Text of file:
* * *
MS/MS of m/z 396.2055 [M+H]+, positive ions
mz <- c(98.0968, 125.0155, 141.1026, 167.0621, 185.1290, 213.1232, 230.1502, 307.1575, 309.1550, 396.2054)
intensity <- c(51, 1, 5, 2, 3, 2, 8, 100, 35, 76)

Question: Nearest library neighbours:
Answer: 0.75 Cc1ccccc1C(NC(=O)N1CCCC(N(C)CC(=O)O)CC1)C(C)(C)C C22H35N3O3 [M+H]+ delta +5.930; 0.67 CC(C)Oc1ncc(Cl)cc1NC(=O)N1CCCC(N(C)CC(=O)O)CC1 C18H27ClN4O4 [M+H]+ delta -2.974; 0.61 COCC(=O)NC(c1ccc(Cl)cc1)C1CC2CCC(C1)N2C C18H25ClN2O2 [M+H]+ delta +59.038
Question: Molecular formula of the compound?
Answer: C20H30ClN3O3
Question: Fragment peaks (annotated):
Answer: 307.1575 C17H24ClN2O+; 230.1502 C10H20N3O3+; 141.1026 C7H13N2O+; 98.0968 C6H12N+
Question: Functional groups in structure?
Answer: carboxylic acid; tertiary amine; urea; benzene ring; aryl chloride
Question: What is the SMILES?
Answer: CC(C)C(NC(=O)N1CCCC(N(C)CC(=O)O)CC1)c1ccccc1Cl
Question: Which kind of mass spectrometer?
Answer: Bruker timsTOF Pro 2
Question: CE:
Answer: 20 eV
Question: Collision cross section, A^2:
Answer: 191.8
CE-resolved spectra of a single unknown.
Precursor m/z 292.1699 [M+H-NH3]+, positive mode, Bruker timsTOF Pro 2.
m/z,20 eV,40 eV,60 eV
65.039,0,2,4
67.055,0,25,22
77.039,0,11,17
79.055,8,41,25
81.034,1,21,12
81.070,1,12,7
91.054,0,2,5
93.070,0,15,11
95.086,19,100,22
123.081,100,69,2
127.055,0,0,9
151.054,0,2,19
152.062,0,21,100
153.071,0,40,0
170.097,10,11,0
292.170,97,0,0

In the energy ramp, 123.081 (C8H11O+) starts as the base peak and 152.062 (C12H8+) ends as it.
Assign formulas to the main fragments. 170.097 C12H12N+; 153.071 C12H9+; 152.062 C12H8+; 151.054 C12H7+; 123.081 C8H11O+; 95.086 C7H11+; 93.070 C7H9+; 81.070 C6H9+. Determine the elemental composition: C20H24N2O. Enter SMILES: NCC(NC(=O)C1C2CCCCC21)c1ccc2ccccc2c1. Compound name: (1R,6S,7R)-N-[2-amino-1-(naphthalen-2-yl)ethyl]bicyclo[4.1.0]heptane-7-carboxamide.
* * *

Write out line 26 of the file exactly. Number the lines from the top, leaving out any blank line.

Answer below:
79.055,8,41,25